!$ Summary: Salutogenic Education A pediatric framework that posits three major body based systems (limb metabolic, chest rhythmic, head nervous), four aspects to the person (material or physical, etheric or life supporting, astral or soul related, and universal spiritual), and the existence of a particular ontogenetic trajectory entailing seven year phases u nderlies Waldorf's health promoting pedagogy. In keeping with the framework, Waldorf teachers focus in early childhood on quickening the willing or limb forces and then, in lower grades, on quickening feeling or chest forces in addition This requires the pedagogical incorporation, indoors and out, of activities that get children moving and that children are moved by. Movement, both of physical matter and of forces that permeate the physical body, is imperative pediatrically. Without it, children are not fully alive; with health so hindered, children cannot reach their full potential. Discussion The findings section demonstrated ethnographically movement's salience for the cultivation of health as Waldorf teachers see it. Below, afte r illuminating the findings using existing critical and structural anthropological frames I ask how the findings might in turn inform anthropological thinking Emphasis on Motility as Cultural Critique The findings section described teachers' salutogenic cultivation, through certain forms of movement, of first the will and then the feeling life thus promoting healthful growth and development. Concurrently, teachers delay overtly analytic work until the teenage years If introduced before the child's organs have matured enough and before enough vitalized willing and feeling forces have been cultivated analytic thinking has pathogenic effects Thinking, as Steiner and so Waldorf teachers see it, must reta in a vital, motile quality lest it stiffen or die and fossilize, leaving us stuck, inflexible, and incapable of making meaningful connections. In this, Waldorf education strives to be the opposite of what Paulo Freire has called "banking education" educati on that treats knowledge as if "motionless, static, compartmentalized, and predictable" and reduces students to "receiving, filing, and storing the deposits (Freire 1996 [1970] :52, 53). For Freire, as once for Steiner and now for Waldorf teachers, the state's educative approach is part of a larger deadening, dehumanizing process. But while Freire's pedagogy was curative, intending to enliven adults and restore their well being, Waldorf pedagogy is squarely preventive. It seeks to build healthy humans from the beginning by ensuring their life and soul forces are exercised and kept strong, so that their full potential can be realized and ill health will not befall them in adult hood For students predisposed to struggle, Waldorf teachers can prescribe exercises and make referrals to specialists offering teacher endorsed treatment forms. Such intra network referrals extend Waldorf education's critique of mainstream schooling to encompass other forms of mainstream educational, psych ological, and, ultimately, biomedical expertise expertise that labels underperforming students as having brain based pathologies (e.g., dyslexia, attention deficit hyperactivity di sorder) in a way that Waldorf teachers find dangerously reductionist, materi alist, and fear mongering. Also, by divert ing families from mainstream clinicians, intra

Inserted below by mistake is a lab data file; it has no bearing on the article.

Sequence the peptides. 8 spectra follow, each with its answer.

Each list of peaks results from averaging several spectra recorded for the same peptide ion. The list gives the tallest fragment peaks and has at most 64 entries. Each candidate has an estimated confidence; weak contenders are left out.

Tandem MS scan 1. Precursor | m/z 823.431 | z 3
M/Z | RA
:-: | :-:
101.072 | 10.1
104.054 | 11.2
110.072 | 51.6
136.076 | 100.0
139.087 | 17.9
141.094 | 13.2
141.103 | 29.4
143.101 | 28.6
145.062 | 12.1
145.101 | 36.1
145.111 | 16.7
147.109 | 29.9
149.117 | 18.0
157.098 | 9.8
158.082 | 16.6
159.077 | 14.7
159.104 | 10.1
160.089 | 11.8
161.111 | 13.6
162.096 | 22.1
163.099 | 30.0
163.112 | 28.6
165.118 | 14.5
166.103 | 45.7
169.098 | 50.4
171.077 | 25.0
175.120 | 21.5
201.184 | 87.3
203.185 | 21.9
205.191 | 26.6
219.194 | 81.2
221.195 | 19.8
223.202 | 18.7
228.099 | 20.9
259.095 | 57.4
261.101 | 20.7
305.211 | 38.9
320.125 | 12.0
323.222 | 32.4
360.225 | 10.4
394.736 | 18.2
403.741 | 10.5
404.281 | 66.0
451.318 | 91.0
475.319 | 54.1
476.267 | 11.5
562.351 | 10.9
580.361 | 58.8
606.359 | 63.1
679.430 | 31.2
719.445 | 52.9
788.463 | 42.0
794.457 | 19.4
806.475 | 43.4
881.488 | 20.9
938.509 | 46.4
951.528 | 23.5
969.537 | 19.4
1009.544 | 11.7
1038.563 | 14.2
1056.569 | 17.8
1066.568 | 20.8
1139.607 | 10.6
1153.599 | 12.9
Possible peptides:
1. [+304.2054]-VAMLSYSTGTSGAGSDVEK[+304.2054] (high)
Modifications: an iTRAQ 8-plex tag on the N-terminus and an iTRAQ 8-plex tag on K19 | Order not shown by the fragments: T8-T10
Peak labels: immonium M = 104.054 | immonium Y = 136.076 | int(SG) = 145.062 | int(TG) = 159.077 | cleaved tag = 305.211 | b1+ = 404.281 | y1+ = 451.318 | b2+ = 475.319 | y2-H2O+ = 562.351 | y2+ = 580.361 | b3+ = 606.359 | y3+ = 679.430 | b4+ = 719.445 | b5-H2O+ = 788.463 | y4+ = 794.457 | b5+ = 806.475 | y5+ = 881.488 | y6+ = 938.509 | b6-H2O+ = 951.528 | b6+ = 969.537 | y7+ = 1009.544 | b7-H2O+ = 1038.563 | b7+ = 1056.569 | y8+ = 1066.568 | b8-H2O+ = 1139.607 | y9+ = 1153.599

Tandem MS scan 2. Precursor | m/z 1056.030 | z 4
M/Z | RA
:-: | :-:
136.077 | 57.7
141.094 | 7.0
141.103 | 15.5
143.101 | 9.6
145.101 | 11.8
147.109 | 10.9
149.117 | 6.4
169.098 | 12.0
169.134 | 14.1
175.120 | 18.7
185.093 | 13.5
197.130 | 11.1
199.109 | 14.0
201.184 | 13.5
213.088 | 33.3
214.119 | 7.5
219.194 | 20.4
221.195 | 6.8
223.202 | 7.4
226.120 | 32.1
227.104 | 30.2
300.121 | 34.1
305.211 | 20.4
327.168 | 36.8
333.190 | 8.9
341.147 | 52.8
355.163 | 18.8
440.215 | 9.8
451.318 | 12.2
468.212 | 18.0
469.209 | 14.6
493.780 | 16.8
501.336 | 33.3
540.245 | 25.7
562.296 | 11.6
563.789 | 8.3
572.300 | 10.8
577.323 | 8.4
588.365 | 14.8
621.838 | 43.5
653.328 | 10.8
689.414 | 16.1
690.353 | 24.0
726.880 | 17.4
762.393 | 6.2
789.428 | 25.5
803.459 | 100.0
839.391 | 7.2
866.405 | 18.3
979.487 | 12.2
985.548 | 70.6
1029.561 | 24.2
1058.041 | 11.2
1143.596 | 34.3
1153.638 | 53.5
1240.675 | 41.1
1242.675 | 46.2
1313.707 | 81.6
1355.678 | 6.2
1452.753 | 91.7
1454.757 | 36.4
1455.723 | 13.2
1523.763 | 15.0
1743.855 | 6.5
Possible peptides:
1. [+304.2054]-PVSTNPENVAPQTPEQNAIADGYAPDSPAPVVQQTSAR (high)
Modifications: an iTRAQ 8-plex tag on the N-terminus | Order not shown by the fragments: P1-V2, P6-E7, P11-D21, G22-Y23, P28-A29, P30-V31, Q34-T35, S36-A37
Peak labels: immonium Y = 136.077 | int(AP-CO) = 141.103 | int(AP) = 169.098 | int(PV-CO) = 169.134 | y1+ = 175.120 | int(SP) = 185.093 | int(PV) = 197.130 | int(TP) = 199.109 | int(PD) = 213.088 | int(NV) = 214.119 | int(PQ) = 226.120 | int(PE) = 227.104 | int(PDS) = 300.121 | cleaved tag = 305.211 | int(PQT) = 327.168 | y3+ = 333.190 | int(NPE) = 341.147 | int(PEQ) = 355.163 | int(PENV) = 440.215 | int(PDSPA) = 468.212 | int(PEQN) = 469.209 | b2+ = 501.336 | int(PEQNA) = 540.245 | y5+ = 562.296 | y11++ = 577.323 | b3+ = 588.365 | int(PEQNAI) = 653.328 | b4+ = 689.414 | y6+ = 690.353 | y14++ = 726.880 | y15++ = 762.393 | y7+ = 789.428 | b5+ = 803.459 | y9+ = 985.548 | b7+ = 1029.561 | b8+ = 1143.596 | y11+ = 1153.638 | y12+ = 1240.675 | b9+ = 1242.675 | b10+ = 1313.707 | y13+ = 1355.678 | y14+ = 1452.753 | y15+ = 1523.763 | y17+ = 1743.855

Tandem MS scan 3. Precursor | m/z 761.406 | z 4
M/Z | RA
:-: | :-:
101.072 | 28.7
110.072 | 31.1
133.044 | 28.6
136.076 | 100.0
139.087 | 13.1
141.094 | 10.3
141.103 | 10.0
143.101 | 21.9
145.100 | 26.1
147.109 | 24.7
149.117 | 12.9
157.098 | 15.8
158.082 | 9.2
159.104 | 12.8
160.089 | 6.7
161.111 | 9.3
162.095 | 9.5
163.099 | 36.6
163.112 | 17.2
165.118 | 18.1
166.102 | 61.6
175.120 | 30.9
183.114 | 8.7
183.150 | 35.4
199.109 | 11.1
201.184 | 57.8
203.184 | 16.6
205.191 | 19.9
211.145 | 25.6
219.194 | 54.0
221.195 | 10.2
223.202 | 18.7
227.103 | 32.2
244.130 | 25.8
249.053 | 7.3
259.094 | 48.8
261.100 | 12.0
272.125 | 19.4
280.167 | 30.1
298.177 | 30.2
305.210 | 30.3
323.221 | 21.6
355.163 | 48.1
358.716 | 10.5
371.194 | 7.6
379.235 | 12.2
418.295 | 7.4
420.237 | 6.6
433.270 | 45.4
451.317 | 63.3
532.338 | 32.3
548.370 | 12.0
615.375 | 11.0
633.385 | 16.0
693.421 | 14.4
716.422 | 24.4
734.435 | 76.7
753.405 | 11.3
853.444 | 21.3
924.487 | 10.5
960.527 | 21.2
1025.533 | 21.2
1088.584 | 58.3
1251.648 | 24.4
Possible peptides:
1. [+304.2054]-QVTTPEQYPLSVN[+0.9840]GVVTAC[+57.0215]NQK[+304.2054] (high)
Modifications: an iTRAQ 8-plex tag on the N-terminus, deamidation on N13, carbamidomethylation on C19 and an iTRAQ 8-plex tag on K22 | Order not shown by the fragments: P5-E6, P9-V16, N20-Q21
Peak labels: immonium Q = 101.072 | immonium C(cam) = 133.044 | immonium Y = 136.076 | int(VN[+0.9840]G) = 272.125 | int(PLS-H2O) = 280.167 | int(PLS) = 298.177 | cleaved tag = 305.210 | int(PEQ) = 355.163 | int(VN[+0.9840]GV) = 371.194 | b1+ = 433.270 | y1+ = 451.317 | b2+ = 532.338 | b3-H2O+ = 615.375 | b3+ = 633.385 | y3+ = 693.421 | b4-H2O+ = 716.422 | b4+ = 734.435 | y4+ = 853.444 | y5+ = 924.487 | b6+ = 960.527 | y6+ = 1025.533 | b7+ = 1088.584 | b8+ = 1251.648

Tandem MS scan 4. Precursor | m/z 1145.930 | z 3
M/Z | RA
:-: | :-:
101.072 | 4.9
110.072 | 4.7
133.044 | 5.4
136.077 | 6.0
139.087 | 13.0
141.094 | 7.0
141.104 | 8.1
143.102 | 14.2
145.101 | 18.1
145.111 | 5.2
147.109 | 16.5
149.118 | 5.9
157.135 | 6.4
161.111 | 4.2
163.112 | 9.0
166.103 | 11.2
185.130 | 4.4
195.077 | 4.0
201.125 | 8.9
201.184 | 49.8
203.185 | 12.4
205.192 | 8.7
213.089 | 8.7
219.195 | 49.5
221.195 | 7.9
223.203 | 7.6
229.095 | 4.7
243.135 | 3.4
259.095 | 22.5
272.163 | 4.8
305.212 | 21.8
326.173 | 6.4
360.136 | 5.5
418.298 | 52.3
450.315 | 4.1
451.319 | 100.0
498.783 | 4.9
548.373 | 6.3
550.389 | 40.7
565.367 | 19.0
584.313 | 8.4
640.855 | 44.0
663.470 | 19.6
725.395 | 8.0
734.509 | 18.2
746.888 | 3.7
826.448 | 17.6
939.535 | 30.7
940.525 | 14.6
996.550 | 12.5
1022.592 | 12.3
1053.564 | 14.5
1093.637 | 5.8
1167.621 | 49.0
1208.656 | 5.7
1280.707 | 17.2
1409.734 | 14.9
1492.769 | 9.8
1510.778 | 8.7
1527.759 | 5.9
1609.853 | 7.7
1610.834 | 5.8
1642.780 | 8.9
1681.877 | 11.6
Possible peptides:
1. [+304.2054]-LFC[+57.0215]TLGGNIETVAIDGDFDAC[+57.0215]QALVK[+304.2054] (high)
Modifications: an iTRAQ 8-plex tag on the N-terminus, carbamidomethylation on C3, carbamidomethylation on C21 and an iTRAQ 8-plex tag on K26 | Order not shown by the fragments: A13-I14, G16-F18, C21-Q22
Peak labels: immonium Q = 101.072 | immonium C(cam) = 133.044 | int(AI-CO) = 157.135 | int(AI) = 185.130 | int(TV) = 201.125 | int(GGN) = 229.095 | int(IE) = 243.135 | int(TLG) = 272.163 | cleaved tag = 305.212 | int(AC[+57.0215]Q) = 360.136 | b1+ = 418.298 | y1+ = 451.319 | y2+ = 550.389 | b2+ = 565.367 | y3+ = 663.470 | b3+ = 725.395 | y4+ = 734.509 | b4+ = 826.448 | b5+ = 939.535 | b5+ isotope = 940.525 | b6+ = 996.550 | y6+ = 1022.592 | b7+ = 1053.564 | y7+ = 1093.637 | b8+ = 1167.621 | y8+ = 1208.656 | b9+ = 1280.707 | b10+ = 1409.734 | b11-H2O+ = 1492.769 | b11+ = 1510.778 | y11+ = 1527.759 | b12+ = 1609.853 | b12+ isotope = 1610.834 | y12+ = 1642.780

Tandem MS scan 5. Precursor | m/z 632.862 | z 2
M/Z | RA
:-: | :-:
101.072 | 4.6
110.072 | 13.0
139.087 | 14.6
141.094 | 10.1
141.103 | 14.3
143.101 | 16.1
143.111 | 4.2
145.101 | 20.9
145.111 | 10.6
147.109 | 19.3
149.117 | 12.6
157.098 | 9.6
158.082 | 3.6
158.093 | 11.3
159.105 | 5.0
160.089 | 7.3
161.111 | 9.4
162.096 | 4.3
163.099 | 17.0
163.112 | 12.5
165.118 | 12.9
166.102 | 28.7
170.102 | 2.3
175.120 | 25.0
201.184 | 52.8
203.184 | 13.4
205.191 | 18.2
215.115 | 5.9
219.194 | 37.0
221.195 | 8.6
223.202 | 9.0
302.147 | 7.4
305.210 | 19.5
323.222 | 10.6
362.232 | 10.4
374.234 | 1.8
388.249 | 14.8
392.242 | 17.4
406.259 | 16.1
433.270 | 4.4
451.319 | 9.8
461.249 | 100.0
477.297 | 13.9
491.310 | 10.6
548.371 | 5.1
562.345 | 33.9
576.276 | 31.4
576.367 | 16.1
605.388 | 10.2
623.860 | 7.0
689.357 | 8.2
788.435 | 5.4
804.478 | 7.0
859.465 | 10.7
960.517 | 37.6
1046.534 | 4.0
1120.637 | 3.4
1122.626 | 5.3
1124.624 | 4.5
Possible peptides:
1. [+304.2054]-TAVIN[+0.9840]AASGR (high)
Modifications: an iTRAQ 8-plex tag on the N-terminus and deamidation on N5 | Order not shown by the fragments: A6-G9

!% network referrals serv e the structural function s of reinforcing intra communal connections and cohesiveness and limiting the school community's penetration by mainstre am biomedical ideas or practices. Intra network referrals may also support student enrollment: F amilies that consult external, mainstream professionals receive conventional diagnoses and are directed toward conventional treatment may be more likely wit hdraw their children. This may be particularly so for families that also receive accusatory warnings about "missed windows of opportunity" for reading and such from the clinicians consulted. Teachers in the present study viewed families that revert to th e mainstream as too impatient with Waldorf education's techniques and as overly industrial in their approach. Expecting results fast, pushing children toward academics at what teachers see as dangerously young ages, and assuming that all children develop s imilarly or at the same pace and that the brain is central are in teachers' views, mistake s symptomatic of the broad based cultural corrosion and materialist one sidedness of biomedicine which intra network referrals stand against. Circulatory Health Creates Social Health Entailed in the above critique is nostalgia for an idealized pre industrial past, characterized by a slower pace as well as more expressive ties and reciprocity more continuous communicative and substantive flow between individuals. Such continuity and connection gains expression in (among other things) the palpable unity of class groups engaged in synchronized breathing and movement, and in the emphasis on maintaining internal external communion through breathing and limb action. W aldorf t eachers see Waldorf education as a means for reconnecting us not only with other humans but also spiritual forces that science today denies. This is not to say that Waldorf education hates what science does accomplish; rather, they mourn what scien ce does not do. From the Waldorf education perspective, denying spiritual reality causes unhealthful stagnation and decay in individuals and so in society. Waldorf education safeguards children preventively from the health sapping debilitation of body, sou l, and spirit engendered by the narrowly empirical, material, mechanical, asocial focus of our present "culture of positivism" ( Giroux 2011 :Ch. 2). It cultivates and keeps mobile (alive) and cosmically connected children's soul and spiritual forces generative, vivifying forces without which illness and death triumph. The ethnographic record includes numerous accounts of ethnomedical systems that highlight circulation, whether of patently material substances like blood and milk or non material ones like qi (chi) and wind Health regimens that keep or get things moving, and that feed or replenish that which should be in flow (e.g., blood, inner wind life force) abound cross culturally. These regimens have been well linked analytically to conce rns over social order, including regarding the ample and properly directed flow of social and economic support, and to concerns over balance between the social network itself and the broader environment in which it is embedded ( see Erickson 2008) Such concerns are certainly part of Waldorf education's critique, which emphasizes the flux of cosmic forces not only into or through the individual body (e.g., when healthfully infused into the blood) but also as they connect, rhythmically, in a motion li ke breathing, people's interiors to other individuals and to the environment. This rhythmic connectivity in space and over time, between individual, collective, and other self renewing soul spirit forces comprises